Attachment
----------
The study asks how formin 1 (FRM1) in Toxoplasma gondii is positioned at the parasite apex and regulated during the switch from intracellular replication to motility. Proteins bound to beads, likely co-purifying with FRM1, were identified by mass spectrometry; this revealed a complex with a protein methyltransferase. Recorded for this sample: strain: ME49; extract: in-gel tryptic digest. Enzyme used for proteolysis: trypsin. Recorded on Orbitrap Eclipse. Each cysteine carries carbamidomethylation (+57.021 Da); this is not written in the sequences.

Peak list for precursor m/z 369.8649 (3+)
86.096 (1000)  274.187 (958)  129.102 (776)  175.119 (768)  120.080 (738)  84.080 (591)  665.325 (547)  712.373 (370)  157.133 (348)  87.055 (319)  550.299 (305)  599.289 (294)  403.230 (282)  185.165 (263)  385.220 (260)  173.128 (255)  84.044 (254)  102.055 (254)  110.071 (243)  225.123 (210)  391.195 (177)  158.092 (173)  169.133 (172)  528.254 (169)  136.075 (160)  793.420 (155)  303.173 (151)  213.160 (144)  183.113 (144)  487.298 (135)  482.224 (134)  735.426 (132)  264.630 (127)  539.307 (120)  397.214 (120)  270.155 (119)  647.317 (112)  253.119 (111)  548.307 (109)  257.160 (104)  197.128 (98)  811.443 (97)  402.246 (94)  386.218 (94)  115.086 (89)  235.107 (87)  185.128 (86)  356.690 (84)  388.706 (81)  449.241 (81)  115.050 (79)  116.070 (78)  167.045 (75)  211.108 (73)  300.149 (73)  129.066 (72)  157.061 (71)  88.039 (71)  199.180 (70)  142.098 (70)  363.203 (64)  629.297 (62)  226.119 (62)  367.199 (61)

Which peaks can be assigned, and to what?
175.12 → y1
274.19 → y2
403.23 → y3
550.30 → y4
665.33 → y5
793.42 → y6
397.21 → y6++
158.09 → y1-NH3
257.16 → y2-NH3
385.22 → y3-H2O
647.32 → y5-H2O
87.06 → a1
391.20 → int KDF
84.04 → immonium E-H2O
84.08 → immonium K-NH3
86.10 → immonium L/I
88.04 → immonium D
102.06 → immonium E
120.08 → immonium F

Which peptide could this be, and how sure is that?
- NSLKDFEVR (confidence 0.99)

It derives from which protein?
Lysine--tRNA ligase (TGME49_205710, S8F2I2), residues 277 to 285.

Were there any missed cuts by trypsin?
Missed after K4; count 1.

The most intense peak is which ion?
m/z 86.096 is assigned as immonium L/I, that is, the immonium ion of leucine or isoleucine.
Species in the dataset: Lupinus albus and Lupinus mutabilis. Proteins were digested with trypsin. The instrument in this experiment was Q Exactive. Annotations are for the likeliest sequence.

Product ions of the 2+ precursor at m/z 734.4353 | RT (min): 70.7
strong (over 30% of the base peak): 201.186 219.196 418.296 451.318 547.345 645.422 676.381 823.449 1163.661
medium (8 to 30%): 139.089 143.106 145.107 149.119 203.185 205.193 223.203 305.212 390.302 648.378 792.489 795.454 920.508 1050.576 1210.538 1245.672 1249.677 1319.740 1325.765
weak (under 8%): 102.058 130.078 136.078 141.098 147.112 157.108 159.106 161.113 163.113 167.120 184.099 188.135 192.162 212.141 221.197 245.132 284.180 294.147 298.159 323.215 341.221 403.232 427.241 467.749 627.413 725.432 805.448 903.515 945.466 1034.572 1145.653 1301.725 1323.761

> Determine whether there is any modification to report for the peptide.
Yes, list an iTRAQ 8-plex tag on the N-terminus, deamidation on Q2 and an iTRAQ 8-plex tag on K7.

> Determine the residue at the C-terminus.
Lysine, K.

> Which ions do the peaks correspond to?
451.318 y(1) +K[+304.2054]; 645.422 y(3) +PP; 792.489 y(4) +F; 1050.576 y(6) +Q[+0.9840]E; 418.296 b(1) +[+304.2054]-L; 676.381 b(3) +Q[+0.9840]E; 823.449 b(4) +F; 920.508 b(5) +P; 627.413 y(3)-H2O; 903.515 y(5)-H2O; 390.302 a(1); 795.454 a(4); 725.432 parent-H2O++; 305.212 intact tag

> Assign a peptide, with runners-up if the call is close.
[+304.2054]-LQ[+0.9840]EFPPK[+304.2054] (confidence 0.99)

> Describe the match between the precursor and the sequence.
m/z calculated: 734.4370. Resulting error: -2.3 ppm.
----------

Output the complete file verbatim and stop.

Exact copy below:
The study asks how formin 1 (FRM1) in Toxoplasma gondii is positioned at the parasite apex and regulated during the switch from intracellular replication to motility. Proteins bound to beads, likely co-purifying with FRM1, were identified by mass spectrometry; this revealed a complex with a protein methyltransferase. Recorded for this sample: strain: ME49; extract: in-gel tryptic digest. Enzyme used for proteolysis: trypsin. Recorded on Orbitrap Eclipse. Each cysteine carries carbamidomethylation (+57.021 Da); this is not written in the sequences.

Peak list for precursor m/z 369.8649 (3+)
86.096 (1000)  274.187 (958)  129.102 (776)  175.119 (768)  120.080 (738)  84.080 (591)  665.325 (547)  712.373 (370)  157.133 (348)  87.055 (319)  550.299 (305)  599.289 (294)  403.230 (282)  185.165 (263)  385.220 (260)  173.128 (255)  84.044 (254)  102.055 (254)  110.071 (243)  225.123 (210)  391.195 (177)  158.092 (173)  169.133 (172)  528.254 (169)  136.075 (160)  793.420 (155)  303.173 (151)  213.160 (144)  183.113 (144)  487.298 (135)  482.224 (134)  735.426 (132)  264.630 (127)  539.307 (120)  397.214 (120)  270.155 (119)  647.317 (112)  253.119 (111)  548.307 (109)  257.160 (104)  197.128 (98)  811.443 (97)  402.246 (94)  386.218 (94)  115.086 (89)  235.107 (87)  185.128 (86)  356.690 (84)  388.706 (81)  449.241 (81)  115.050 (79)  116.070 (78)  167.045 (75)  211.108 (73)  300.149 (73)  129.066 (72)  157.061 (71)  88.039 (71)  199.180 (70)  142.098 (70)  363.203 (64)  629.297 (62)  226.119 (62)  367.199 (61)

Which peaks can be assigned, and to what?
175.12 → y1
274.19 → y2
403.23 → y3
550.30 → y4
665.33 → y5
793.42 → y6
397.21 → y6++
158.09 → y1-NH3
257.16 → y2-NH3
385.22 → y3-H2O
647.32 → y5-H2O
87.06 → a1
391.20 → int KDF
84.04 → immonium E-H2O
84.08 → immonium K-NH3
86.10 → immonium L/I
88.04 → immonium D
102.06 → immonium E
120.08 → immonium F

Which peptide could this be, and how sure is that?
- NSLKDFEVR (confidence 0.99)

It derives from which protein?
Lysine--tRNA ligase (TGME49_205710, S8F2I2), residues 277 to 285.

Were there any missed cuts by trypsin?
Missed after K4; count 1.

The most intense peak is which ion?
m/z 86.096 is assigned as immonium L/I, that is, the immonium ion of leucine or isoleucine.
Species in the dataset: Lupinus albus and Lupinus mutabilis. Proteins were digested with trypsin. The instrument in this experiment was Q Exactive. Annotations are for the likeliest sequence.

Product ions of the 2+ precursor at m/z 734.4353 | RT (min): 70.7
strong (over 30% of the base peak): 201.186 219.196 418.296 451.318 547.345 645.422 676.381 823.449 1163.661
medium (8 to 30%): 139.089 143.106 145.107 149.119 203.185 205.193 223.203 305.212 390.302 648.378 792.489 795.454 920.508 1050.576 1210.538 1245.672 1249.677 1319.740 1325.765
weak (under 8%): 102.058 130.078 136.078 141.098 147.112 157.108 159.106 161.113 163.113 167.120 184.099 188.135 192.162 212.141 221.197 245.132 284.180 294.147 298.159 323.215 341.221 403.232 427.241 467.749 627.413 725.432 805.448 903.515 945.466 1034.572 1145.653 1301.725 1323.761

> Determine whether there is any modification to report for the peptide.
Yes, list an iTRAQ 8-plex tag on the N-terminus, deamidation on Q2 and an iTRAQ 8-plex tag on K7.

> Determine the residue at the C-terminus.
Lysine, K.

> Which ions do the peaks correspond to?
451.318 y(1) +K[+304.2054]; 645.422 y(3) +PP; 792.489 y(4) +F; 1050.576 y(6) +Q[+0.9840]E; 418.296 b(1) +[+304.2054]-L; 676.381 b(3) +Q[+0.9840]E; 823.449 b(4) +F; 920.508 b(5) +P; 627.413 y(3)-H2O; 903.515 y(5)-H2O; 390.302 a(1); 795.454 a(4); 725.432 parent-H2O++; 305.212 intact tag

> Assign a peptide, with runners-up if the call is close.
[+304.2054]-LQ[+0.9840]EFPPK[+304.2054] (confidence 0.99)

> Describe the match between the precursor and the sequence.
m/z calculated: 734.4370. Resulting error: -2.3 ppm.